As for new york, I grew up there, Dad was a cop and we moved about 60 miles out when I was 10 he commuted 1-1.5 each way, difference betweeen a house and an apt (can’t have 6 kids in an apt ;o), still have a brother up there also a cop and while he lives near work, 70 miles from the city, his house is 300K simple bi level, and taxes about 10K and there are loads of full trains going into the city every day, I think they are nuts too, but there are many many thousands thousands who do it. Such things are a big reason people move down here, price, commute weather, all a relative piece of cake

kevin

February 28th, 2011
5:19 pm

Dan,

All good points and well taken. And, my apologies for not proofreading my last post–surprised you could even discern my meaning. :)

mad as hell

February 28th, 2011
5:37 pm

Drill here drill now. It is CRIMINAL for us to be dependent on a group that hates everything about us but our money.

kevin

February 28th, 2011
5:46 pm

Mad as Hell,

Yeah, drilling really worked out well last year in the gulf! Another idea–we can become less dependent on foreign oil sources by reducing the amount of oil we consume via more sensible, green alternatives.

Common Sense

February 28th, 2011
6:05 pm

A fifty cent piece from 1964 would have bought just under 2 gallons of gasoline.

That same fifty cent piece today, worth just under 12 $ today, would buy over 3 gallons.

Shouldn’t you be looking at the inherent value of the currency and not just the commodity? Maybe the problem is not the oil itself.

kevin

February 28th, 2011
6:11 pm

Common Sense,

Aside from saying that saving money, to the extent one is able, is beneficial, I am not sure I see your point.

Rus

February 28th, 2011
6:22 pm

Are we all so dumb as to believe we do not have the capabilities to rid ourselves of crude oil? We can send people to the moon in the same rocket ship, we can mass produce electric cars ( the Nissan Leaf ), we can get energy from the wind and the sun. The real reason we can not rid ourselves of crude oil is simply the economy. The economy of the world would collapse if we did away with gasoline for personal vehicles. We have an electric car that will go what 150mph, the Tesla, Mercedes has a hydrogen car. We may not have these alternative forms of energy perfected to replace gas without some personal issues but if the US government wanted to we could all turn in our gas powered vehicle for a comparitive electric or hydrogen car and watch the rest of the world beg us for handouts. If you look at the countries that have all the oil they also have a ton of sand and little water. Where do they buy thier food from? We could always trade a bushel of wheat for a barrel of oil or a barrel of drinking water for a barrel of oil. I know they can desalinate their water but how bad does that still taste? You want my opinion – legalize marijuana and tax it. Load our C5’s with prisoners and drop them off in Libya as we pick up our soldiers in Afganistan and anywhere else they may be over there. Once we have completed the swap of our prisoners for our soldiers we turn that sand into glass with some bombs. We rid ourselves of a huge tax burden two ways and we can always go drill through glass later. It may be cruel but it is certainly a way to solve the issue.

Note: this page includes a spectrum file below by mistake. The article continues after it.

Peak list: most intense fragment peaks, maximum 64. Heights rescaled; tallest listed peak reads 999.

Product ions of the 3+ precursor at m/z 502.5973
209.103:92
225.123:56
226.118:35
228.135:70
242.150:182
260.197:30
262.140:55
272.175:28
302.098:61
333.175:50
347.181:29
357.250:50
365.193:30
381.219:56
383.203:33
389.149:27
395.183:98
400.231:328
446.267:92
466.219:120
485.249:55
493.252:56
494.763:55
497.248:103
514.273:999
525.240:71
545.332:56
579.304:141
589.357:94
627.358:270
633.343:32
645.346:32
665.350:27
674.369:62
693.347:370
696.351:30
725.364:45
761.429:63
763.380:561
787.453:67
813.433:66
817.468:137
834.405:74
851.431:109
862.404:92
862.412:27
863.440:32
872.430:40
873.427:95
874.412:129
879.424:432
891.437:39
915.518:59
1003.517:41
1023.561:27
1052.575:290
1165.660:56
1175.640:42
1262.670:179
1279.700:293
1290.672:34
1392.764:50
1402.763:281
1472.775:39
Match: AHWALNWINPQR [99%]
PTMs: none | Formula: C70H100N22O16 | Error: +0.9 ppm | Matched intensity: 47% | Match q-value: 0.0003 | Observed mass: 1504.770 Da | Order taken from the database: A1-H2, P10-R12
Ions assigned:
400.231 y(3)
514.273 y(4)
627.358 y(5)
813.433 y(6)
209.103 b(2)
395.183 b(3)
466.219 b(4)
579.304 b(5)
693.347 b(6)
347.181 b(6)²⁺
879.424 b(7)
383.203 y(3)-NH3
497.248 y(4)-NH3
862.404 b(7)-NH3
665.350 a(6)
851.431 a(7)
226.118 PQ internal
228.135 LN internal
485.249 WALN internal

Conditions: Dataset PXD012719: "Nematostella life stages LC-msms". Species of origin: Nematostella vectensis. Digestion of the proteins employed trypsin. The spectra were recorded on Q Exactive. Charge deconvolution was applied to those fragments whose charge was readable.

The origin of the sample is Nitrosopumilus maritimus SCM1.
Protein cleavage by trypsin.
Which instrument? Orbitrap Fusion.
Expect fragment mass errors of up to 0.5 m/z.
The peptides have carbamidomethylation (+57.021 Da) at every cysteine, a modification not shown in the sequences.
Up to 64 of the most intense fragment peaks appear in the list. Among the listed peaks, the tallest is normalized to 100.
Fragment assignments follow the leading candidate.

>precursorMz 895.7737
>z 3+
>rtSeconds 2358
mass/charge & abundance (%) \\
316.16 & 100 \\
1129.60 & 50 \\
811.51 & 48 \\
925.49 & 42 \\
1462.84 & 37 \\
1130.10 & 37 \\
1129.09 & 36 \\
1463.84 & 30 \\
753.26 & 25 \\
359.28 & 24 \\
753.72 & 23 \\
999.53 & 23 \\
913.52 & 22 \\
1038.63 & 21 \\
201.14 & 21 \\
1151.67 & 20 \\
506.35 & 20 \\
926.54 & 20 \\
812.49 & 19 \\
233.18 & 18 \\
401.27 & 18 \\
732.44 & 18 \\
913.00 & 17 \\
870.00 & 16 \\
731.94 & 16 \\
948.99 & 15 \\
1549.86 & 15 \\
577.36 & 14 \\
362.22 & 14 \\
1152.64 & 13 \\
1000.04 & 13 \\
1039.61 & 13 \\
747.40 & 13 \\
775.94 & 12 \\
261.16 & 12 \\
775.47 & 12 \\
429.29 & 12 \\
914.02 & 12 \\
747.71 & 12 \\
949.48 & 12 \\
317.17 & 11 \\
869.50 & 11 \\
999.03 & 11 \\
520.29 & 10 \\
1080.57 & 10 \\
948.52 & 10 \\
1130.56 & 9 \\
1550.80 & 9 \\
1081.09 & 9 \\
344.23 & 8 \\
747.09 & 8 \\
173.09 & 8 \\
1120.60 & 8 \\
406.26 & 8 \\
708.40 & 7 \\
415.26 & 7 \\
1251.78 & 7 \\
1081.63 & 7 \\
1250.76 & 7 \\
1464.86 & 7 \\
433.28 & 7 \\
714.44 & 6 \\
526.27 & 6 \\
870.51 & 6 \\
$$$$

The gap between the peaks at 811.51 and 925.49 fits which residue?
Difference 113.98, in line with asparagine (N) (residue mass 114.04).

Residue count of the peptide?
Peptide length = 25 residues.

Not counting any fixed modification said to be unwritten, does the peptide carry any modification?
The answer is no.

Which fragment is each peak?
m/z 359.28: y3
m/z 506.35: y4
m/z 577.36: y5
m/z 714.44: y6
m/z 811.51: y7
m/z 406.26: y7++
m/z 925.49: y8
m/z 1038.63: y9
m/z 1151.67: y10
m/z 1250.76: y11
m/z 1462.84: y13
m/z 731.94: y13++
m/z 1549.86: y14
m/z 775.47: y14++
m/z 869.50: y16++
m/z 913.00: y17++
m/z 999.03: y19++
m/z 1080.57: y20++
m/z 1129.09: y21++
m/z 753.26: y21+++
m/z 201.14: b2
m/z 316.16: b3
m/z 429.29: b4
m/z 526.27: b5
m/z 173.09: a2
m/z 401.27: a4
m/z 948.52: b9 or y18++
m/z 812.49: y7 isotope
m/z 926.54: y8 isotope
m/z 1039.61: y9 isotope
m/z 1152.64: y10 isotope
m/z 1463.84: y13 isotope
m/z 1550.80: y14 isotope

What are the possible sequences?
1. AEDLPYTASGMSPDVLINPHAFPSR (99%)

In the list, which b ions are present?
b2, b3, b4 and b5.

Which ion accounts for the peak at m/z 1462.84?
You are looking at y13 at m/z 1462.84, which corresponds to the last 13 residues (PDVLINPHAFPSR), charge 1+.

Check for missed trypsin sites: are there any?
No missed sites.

Common Sense

February 28th, 2011
10:33 pm

Kevin,

It’s not that the oil cost more, it’s that the paper currency we use has been so devalued that they demand more of it as payment.

Gasoline inventories are at 20 year highs. This is NOT about supply and demand.

That’s my point.

Steven

March 1st, 2011
4:32 pm

Kevin

Many commuters who live in New York City itself can have really long commuters. Staten Island with a ferry + bus + subway connection can make it at least an hour to 90 minutes one way. New Jersey Transit, Long Island Railroad and Metro-North Railroad trains are packed to the grills during the rush hour with people commuting 50+ miles away.

Metro-North Railroad has five “super expresses” trains to Beacon (60 miles north of Manhattan) and those trains are packed (all 7 cars with almost every seat ticket) believe it or not. It may crazy, but you can do stuff on a train which you cannot do driving a car.

Ole Guy

March 2nd, 2011
4:28 pm

David and Cantondawg, you are excellent examples of the alarmists who do nothing but create havoc and confusion. It was not too long ago when congressional “leaders” had everyone convinced of certain doom if the financial sectors and the auto industry were denied taxpayer bailout. We all know that these particular sectors WOULD survive if…and ONLY if…they adapted to the realities du jour. We can bitch and complain all day; until we’re blue in the face, but the plain and simple fact remains…WE’VE GOT TO LEARN TO ADAPT TO REALITIES.

Back in the 70s, during a state of the union, President Carter said it best (Like it or not) “You’re (the American taxpayer) going to have to pay more and get less”. It’s that simple, people. Kick scream and cry all you want; paint the alarmist picture of single mothers’ burdens, yell out “THE SKY’S FALLING”! One of my little ways of adapting is to employ public trans, not because I love it, but because it’s one of the long-overdue sacrifices we’re all going to have to acknowledge.

HAVE A GOOD DAY, YALL!